I killed a character today.
And it bothered me….because it was easy. So many authors have commented on how difficult it is killing their characters, I expected procrastination and pain. But I didn’t even need to spend twenty minutes picking a soundtrack song, like I do to set the mood for most scenes with a high emotional charge. I just committed a quick literary murder and ambled off to make lunch.
Now, with the inky blood drying on my hands, I wonder how it could be so straightforward. Maybe it’s because I’d planned this character’s demise from the beginning, so by the time I reached the fatal moment at the end of chapter thirteen, I was prepared to drop the guillotine. Or maybe, like so many in my generation, I’ve been desensitized by a lifetime of violent video games and gruesome TV crime dramas. Offing a character with a few strokes of the keyboard seems humane in comparison.
This doesn’t mean I don’t love my little imaginary minions. Characters shouldn’t be game pieces for advancing a story; they are the story. I learned this fundamental as a teenager, watching a particular television show that regularly employed the flimsiest plot lines imaginable. But the characters were so layered and dynamic, I didn’t care. I would have watched the cast go to the grocery store (arguably this would been an improvement from the average episode). As a believer in character-driven narratives, I strive to make even my secondary characters interesting. You can’t do that without developing some degree of attachment. Shouldn’t this make it harder to kill them?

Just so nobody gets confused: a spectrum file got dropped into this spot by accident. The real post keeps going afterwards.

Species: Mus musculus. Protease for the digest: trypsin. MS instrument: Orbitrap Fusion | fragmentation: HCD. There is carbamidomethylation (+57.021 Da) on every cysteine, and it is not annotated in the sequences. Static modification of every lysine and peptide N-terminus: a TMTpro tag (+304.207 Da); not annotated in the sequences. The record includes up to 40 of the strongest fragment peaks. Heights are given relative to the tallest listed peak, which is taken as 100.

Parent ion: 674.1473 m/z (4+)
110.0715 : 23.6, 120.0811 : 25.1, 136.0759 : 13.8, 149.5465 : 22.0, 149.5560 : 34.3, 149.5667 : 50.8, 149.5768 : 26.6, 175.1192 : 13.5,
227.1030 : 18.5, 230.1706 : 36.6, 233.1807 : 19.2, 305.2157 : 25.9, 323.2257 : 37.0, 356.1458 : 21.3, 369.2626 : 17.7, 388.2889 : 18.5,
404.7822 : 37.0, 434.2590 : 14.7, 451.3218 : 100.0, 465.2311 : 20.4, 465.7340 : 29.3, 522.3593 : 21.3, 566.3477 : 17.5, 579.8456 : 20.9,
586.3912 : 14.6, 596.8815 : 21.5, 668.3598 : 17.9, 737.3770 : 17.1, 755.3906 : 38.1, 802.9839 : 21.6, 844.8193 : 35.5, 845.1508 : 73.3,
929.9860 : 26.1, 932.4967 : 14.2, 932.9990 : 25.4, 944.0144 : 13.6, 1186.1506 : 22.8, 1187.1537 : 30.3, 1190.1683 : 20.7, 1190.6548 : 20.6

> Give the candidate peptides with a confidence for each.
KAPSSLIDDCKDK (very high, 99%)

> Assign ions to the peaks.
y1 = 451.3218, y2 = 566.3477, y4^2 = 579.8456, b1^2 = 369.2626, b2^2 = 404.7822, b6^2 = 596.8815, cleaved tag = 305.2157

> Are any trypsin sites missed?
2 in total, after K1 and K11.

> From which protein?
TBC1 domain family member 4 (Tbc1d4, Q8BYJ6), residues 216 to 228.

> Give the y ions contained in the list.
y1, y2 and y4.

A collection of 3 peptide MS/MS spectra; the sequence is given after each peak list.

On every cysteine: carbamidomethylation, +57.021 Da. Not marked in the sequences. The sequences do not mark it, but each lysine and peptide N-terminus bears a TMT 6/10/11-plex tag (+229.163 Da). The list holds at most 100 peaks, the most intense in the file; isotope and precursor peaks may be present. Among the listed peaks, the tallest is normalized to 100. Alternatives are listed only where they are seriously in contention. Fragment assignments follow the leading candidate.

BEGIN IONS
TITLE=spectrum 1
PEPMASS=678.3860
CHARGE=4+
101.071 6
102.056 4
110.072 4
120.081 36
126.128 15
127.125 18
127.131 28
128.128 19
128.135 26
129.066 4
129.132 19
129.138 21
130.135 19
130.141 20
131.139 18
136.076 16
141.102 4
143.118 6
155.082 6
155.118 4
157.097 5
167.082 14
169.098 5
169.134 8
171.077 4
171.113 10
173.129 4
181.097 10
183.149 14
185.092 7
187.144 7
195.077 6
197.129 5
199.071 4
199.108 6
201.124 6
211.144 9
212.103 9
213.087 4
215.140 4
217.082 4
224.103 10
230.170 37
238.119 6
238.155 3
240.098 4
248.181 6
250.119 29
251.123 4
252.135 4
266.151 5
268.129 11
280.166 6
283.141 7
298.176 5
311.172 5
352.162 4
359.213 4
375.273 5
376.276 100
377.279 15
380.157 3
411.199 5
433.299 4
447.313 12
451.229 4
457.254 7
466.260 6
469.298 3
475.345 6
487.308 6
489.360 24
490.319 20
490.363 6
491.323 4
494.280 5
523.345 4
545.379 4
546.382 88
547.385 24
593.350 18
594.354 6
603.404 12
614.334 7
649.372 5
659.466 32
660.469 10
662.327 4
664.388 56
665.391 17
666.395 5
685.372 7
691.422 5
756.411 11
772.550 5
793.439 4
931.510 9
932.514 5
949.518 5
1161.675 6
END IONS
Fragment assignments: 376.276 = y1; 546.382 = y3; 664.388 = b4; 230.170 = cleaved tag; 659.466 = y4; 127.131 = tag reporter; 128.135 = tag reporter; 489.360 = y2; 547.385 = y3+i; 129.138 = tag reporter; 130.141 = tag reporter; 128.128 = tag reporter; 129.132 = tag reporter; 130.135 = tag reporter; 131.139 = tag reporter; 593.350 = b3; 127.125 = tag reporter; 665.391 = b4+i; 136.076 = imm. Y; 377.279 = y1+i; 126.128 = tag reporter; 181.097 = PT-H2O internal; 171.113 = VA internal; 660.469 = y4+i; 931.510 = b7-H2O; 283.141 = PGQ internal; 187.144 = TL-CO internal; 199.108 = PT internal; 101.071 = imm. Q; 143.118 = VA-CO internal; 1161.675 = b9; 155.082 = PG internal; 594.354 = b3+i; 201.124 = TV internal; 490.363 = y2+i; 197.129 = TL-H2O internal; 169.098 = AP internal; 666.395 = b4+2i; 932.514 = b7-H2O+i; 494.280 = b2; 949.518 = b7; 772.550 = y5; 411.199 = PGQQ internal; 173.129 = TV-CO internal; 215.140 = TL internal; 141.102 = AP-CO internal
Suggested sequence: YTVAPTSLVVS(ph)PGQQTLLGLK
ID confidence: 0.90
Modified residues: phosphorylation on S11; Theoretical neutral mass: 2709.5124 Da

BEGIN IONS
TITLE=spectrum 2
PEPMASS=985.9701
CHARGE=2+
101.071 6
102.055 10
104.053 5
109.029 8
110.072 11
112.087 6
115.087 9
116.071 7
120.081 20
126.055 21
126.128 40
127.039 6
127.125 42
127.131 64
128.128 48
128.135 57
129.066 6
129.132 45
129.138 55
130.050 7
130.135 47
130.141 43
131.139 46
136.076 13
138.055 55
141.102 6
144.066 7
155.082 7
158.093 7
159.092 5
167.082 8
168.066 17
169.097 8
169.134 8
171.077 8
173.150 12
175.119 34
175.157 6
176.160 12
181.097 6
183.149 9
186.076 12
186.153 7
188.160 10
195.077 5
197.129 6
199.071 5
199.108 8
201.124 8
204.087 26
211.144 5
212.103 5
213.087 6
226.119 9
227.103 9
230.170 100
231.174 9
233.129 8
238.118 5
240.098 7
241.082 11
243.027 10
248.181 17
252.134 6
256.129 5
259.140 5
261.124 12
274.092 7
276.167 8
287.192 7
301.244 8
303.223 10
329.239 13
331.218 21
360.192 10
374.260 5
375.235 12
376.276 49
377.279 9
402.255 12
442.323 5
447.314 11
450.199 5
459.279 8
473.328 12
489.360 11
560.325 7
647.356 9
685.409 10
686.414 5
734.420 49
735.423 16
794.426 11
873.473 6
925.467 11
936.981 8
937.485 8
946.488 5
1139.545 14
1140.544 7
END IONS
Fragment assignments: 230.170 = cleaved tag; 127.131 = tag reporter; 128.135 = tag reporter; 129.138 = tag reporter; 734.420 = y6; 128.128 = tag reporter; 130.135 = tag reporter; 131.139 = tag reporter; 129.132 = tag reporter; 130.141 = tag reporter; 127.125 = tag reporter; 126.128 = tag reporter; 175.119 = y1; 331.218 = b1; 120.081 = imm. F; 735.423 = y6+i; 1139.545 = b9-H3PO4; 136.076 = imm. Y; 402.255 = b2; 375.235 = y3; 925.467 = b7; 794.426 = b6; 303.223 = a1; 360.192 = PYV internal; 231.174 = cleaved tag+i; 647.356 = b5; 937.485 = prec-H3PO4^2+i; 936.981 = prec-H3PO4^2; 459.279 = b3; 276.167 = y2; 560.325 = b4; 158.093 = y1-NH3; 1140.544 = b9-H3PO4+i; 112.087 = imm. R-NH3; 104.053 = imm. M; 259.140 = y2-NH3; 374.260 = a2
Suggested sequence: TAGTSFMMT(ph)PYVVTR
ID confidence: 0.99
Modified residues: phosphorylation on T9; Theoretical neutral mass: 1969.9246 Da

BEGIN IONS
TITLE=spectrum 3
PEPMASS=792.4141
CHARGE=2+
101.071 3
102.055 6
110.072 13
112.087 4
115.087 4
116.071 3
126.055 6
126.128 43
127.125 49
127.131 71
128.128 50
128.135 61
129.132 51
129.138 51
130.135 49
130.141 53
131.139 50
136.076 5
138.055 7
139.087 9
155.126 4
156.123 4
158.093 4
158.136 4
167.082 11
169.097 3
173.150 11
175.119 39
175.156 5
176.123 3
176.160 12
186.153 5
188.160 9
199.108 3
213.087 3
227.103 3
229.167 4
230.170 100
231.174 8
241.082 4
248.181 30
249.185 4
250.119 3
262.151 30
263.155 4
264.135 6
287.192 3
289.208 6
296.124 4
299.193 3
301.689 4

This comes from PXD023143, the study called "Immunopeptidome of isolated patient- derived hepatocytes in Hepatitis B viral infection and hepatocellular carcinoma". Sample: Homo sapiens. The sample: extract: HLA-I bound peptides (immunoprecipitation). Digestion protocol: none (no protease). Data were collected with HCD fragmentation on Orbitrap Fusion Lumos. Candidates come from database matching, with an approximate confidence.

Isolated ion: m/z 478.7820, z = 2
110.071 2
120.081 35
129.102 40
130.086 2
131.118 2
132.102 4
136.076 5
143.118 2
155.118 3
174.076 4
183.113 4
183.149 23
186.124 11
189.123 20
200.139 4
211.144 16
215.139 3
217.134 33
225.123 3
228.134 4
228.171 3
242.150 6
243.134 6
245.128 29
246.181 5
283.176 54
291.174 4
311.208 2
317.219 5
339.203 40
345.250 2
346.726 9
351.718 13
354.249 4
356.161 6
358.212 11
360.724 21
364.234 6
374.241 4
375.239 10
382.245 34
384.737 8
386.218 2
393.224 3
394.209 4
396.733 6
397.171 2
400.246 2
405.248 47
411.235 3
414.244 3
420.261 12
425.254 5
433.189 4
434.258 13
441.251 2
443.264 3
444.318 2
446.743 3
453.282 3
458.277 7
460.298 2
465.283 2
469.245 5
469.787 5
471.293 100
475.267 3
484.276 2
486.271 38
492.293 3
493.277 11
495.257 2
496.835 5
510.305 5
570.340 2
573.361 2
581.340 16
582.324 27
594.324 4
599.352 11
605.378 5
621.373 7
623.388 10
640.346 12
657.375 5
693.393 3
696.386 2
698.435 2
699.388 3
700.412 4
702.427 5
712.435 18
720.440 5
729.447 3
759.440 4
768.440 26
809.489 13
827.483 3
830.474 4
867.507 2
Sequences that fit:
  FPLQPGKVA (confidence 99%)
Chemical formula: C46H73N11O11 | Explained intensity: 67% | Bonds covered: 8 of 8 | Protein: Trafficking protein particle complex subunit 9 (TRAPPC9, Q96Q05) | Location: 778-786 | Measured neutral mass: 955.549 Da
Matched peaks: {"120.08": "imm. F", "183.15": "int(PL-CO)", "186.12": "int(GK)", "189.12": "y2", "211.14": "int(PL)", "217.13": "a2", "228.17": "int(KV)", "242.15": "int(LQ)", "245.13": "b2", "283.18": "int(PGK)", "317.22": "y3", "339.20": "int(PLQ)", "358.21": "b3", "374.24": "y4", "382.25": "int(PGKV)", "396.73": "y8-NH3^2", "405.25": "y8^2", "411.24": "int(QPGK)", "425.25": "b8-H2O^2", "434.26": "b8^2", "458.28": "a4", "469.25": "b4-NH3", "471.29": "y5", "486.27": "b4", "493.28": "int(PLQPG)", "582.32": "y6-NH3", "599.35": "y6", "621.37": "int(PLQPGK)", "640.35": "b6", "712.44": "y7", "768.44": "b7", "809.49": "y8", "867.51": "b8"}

It could all be a matter of personality. J.K. Rowling, an author I admire for her intricate storytelling, described bursting into tears after killing a character in one of her Harry Potter novels. Other authors are notorious for slaughtering their casts with sociopathic efficiency (you create brilliant characters, Mr. Martin, but cut ’em some slack)! I’m somewhere in the middle. I empathize with my characters, but I’m not a sentimental person by nature, so in the end pragmatism prevails.
This character is but the first to fall; my story outline calls for several more names on the butcher’s bill. We’ll see if I develop any qualms about fictional homicide as the bodies pile up. In the meantime, I’d love comments about your experiences in the character killing fields.